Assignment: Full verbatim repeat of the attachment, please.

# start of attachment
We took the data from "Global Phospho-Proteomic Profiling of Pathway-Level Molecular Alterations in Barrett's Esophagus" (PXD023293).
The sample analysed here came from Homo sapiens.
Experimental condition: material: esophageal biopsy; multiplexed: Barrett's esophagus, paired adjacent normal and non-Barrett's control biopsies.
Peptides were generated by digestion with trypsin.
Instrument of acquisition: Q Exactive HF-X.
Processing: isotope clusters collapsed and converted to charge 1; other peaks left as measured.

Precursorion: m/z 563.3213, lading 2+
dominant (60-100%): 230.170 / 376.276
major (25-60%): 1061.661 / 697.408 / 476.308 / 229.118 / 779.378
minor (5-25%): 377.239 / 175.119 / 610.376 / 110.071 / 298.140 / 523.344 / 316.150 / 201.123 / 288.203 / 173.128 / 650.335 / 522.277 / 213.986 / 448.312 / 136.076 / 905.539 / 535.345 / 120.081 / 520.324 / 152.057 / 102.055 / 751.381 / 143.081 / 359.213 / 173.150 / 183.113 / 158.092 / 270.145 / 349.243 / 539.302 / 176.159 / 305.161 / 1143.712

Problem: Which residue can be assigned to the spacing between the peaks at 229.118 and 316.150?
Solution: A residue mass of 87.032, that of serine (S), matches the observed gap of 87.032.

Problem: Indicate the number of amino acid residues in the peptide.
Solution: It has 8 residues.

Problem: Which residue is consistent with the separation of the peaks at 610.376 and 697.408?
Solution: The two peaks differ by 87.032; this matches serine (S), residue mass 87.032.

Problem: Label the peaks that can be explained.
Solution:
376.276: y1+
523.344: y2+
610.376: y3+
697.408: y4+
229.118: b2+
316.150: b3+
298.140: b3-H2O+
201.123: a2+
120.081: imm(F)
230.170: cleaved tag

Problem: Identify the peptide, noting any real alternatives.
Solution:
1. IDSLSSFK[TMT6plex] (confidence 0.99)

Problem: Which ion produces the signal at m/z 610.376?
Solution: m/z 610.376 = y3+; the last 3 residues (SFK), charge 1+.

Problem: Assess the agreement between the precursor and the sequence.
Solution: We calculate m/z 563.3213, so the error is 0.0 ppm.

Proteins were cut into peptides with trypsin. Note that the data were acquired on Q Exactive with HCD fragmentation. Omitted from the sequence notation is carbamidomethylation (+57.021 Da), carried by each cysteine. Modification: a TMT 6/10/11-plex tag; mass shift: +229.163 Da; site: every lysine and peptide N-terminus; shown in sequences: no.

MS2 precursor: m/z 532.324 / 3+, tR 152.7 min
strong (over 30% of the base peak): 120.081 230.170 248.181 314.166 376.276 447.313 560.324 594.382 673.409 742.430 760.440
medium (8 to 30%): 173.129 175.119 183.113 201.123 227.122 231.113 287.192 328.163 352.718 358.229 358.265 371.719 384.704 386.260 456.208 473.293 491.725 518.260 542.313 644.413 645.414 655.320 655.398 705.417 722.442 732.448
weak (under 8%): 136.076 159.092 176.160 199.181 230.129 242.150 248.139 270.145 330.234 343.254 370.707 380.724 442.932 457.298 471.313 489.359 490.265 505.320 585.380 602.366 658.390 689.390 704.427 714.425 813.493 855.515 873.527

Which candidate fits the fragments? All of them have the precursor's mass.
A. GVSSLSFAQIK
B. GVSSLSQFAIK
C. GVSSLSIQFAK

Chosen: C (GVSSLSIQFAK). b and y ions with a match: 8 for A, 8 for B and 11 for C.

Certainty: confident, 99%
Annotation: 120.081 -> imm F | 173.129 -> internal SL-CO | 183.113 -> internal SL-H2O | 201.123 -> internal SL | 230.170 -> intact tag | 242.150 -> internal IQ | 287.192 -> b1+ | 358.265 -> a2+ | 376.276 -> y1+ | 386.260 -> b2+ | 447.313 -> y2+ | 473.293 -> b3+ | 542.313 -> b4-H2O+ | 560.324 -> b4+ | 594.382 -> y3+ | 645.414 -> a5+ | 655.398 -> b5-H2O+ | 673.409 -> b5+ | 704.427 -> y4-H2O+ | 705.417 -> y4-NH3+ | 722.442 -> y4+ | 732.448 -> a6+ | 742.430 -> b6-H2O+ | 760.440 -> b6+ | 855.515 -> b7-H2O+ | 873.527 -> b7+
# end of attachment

We took the data from "Global Phospho-Proteomic Profiling of Pathway-Level Molecular Alterations in Barrett's Esophagus" (PXD023293).
The sample analysed here came from Homo sapiens.
Experimental condition: material: esophageal biopsy; multiplexed: Barrett's esophagus, paired adjacent normal and non-Barrett's control biopsies.
Peptides were generated by digestion with trypsin.
Instrument of acquisition: Q Exactive HF-X.
Processing: isotope clusters collapsed and converted to charge 1; other peaks left as measured.

Precursorion: m/z 563.3213, lading 2+
dominant (60-100%): 230.170 / 376.276
major (25-60%): 1061.661 / 697.408 / 476.308 / 229.118 / 779.378
minor (5-25%): 377.239 / 175.119 / 610.376 / 110.071 / 298.140 / 523.344 / 316.150 / 201.123 / 288.203 / 173.128 / 650.335 / 522.277 / 213.986 / 448.312 / 136.076 / 905.539 / 535.345 / 120.081 / 520.324 / 152.057 / 102.055 / 751.381 / 143.081 / 359.213 / 173.150 / 183.113 / 158.092 / 270.145 / 349.243 / 539.302 / 176.159 / 305.161 / 1143.712

Problem: Which residue can be assigned to the spacing between the peaks at 229.118 and 316.150?
Solution: A residue mass of 87.032, that of serine (S), matches the observed gap of 87.032.

Problem: Indicate the number of amino acid residues in the peptide.
Solution: It has 8 residues.

Problem: Which residue is consistent with the separation of the peaks at 610.376 and 697.408?
Solution: The two peaks differ by 87.032; this matches serine (S), residue mass 87.032.

Problem: Label the peaks that can be explained.
Solution:
376.276: y1+
523.344: y2+
610.376: y3+
697.408: y4+
229.118: b2+
316.150: b3+
298.140: b3-H2O+
201.123: a2+
120.081: imm(F)
230.170: cleaved tag

Problem: Identify the peptide, noting any real alternatives.
Solution:
1. IDSLSSFK[TMT6plex] (confidence 0.99)

Problem: Which ion produces the signal at m/z 610.376?
Solution: m/z 610.376 = y3+; the last 3 residues (SFK), charge 1+.

Problem: Assess the agreement between the precursor and the sequence.
Solution: We calculate m/z 563.3213, so the error is 0.0 ppm.

Proteins were cut into peptides with trypsin. Note that the data were acquired on Q Exactive with HCD fragmentation. Omitted from the sequence notation is carbamidomethylation (+57.021 Da), carried by each cysteine. Modification: a TMT 6/10/11-plex tag; mass shift: +229.163 Da; site: every lysine and peptide N-terminus; shown in sequences: no.

MS2 precursor: m/z 532.324 / 3+, tR 152.7 min
strong (over 30% of the base peak): 120.081 230.170 248.181 314.166 376.276 447.313 560.324 594.382 673.409 742.430 760.440
medium (8 to 30%): 173.129 175.119 183.113 201.123 227.122 231.113 287.192 328.163 352.718 358.229 358.265 371.719 384.704 386.260 456.208 473.293 491.725 518.260 542.313 644.413 645.414 655.320 655.398 705.417 722.442 732.448
weak (under 8%): 136.076 159.092 176.160 199.181 230.129 242.150 248.139 270.145 330.234 343.254 370.707 380.724 442.932 457.298 471.313 489.359 490.265 505.320 585.380 602.366 658.390 689.390 704.427 714.425 813.493 855.515 873.527

Which candidate fits the fragments? All of them have the precursor's mass.
A. GVSSLSFAQIK
B. GVSSLSQFAIK
C. GVSSLSIQFAK

Chosen: C (GVSSLSIQFAK). b and y ions with a match: 8 for A, 8 for B and 11 for C.

Certainty: confident, 99%
Annotation: 120.081 -> imm F | 173.129 -> internal SL-CO | 183.113 -> internal SL-H2O | 201.123 -> internal SL | 230.170 -> intact tag | 242.150 -> internal IQ | 287.192 -> b1+ | 358.265 -> a2+ | 376.276 -> y1+ | 386.260 -> b2+ | 447.313 -> y2+ | 473.293 -> b3+ | 542.313 -> b4-H2O+ | 560.324 -> b4+ | 594.382 -> y3+ | 645.414 -> a5+ | 655.398 -> b5-H2O+ | 673.409 -> b5+ | 704.427 -> y4-H2O+ | 705.417 -> y4-NH3+ | 722.442 -> y4+ | 732.448 -> a6+ | 742.430 -> b6-H2O+ | 760.440 -> b6+ | 855.515 -> b7-H2O+ | 873.527 -> b7+